Legal Obstacles to Marijuana Small Business Growth
Despite the fact that more and more states are passing laws to legalize marijuana for both medical and recreational use, there are numerous legal obstacles that marijuana businesses face. At the outset, all marijuana businesses operate with the fear of federal prosecution. While individual states may have legal marijuana, the federal government still regards it as a Schedule I narcotic drug, and considers the sale, use, and possession to be illegal.
In addition to the concern over federal prosecution, local and state laws tend to require marijuana business operators to cut through quite a bit of bureaucratic red tape before opening up shop. While the red tape may seem like a hurdle that can be easily overcome, local permitting often requires the payment of hefty, cost-prohibitive application fees, as well as lengthy processing times, that make setting up a marijuana business even more cost prohibitive.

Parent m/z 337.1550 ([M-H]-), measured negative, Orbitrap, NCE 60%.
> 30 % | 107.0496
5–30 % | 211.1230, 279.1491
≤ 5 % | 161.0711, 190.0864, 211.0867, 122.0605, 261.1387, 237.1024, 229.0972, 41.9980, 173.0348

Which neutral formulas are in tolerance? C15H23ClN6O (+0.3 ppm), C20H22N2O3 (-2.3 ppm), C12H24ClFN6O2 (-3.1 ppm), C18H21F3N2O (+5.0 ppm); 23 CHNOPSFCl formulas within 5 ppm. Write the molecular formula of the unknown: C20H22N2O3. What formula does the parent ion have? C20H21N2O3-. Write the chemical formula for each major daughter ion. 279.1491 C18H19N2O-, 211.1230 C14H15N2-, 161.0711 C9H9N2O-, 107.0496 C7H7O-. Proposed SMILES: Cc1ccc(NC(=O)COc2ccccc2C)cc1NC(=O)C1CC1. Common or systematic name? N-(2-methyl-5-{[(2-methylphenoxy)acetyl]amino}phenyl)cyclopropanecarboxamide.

In addition to paying for permitting and licensing fees, marijuana businesses also need to secure financing for their operations. Again, because of the federal drug laws, marijuana businesses do not qualify for many government programs aimed at assisting small businesses, and big banks are extremely wary about working with pot businesses. This means that operators generally have to secure private financing, or be able to self-fund the operation.
One major issue occurs in states that require a dispensary to be fully set up before a license can be approved. In California, it can take up to 10 months for a license application to be approved. This means that a potential operator may have to pay rent, utilities and other costs on their business before it even opens for business while waiting for a license to be approved.
Security for Cash, Crops, and Crew
Because marijuana businesses often have large amounts of cash on-hand, security is an extremely important aspect to the business. Marijuana dispensaries, grow operations, and storefronts are popular targets for criminals.
Storefronts, in particular, due to the likelihood of having large amounts of cash, as well as the highly valued marijuana products, are frequently targeted for robberies. In addition to the financial losses from stolen cash and products, businesses need to be aware of the need to protect their employees from robberies, which can become violent.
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